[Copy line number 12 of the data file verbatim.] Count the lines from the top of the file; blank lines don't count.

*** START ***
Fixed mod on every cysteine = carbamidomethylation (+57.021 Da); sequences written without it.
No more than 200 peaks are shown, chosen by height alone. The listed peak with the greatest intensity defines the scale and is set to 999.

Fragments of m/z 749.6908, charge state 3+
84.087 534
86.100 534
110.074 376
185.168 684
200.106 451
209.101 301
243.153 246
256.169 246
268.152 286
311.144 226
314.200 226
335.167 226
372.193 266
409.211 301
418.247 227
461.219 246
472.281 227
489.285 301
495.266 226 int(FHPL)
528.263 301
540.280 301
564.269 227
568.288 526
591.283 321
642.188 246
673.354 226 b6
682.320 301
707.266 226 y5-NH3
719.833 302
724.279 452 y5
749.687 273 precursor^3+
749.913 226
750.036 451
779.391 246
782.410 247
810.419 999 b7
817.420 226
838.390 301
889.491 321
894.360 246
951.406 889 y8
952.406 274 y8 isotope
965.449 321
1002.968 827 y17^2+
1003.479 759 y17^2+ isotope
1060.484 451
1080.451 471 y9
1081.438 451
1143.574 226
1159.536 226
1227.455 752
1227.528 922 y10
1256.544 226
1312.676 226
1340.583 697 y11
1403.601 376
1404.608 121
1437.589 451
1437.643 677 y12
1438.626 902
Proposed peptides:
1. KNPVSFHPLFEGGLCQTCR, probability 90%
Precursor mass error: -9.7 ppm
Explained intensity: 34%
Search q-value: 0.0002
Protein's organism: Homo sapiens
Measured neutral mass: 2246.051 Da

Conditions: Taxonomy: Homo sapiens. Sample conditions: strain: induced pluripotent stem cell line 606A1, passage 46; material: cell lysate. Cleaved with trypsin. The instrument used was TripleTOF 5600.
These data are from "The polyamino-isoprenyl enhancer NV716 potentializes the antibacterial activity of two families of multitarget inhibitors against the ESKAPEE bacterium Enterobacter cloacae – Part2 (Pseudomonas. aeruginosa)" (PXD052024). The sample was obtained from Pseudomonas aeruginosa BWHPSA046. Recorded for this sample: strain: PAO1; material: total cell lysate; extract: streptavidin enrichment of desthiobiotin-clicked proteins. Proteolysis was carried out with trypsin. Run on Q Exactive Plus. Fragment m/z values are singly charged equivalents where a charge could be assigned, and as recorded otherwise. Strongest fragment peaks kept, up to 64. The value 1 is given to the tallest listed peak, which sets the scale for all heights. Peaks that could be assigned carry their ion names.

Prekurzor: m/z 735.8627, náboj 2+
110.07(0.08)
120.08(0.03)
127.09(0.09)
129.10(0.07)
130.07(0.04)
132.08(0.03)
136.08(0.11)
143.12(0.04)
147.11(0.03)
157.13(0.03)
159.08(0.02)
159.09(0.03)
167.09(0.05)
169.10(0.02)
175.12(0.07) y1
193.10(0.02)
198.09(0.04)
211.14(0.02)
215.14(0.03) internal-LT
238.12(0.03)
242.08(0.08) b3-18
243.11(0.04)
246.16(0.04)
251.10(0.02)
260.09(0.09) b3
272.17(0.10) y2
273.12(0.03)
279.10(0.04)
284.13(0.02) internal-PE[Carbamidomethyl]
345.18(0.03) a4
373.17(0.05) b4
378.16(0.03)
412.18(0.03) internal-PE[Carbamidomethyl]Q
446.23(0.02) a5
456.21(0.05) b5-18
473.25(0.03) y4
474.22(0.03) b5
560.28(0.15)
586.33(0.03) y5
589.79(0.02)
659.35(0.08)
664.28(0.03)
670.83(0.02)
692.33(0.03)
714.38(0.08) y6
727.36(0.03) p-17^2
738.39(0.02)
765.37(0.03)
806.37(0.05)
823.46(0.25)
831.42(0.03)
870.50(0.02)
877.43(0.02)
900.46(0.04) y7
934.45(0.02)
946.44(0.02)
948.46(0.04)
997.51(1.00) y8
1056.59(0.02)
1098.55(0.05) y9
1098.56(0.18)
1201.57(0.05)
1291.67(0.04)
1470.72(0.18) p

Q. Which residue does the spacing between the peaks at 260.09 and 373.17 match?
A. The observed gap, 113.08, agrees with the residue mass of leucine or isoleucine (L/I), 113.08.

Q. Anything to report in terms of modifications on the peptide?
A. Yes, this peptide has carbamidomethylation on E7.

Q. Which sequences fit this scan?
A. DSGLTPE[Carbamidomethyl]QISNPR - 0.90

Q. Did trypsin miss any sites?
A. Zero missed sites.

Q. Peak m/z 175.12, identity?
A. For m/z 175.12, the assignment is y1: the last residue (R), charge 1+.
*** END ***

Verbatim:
268.152 286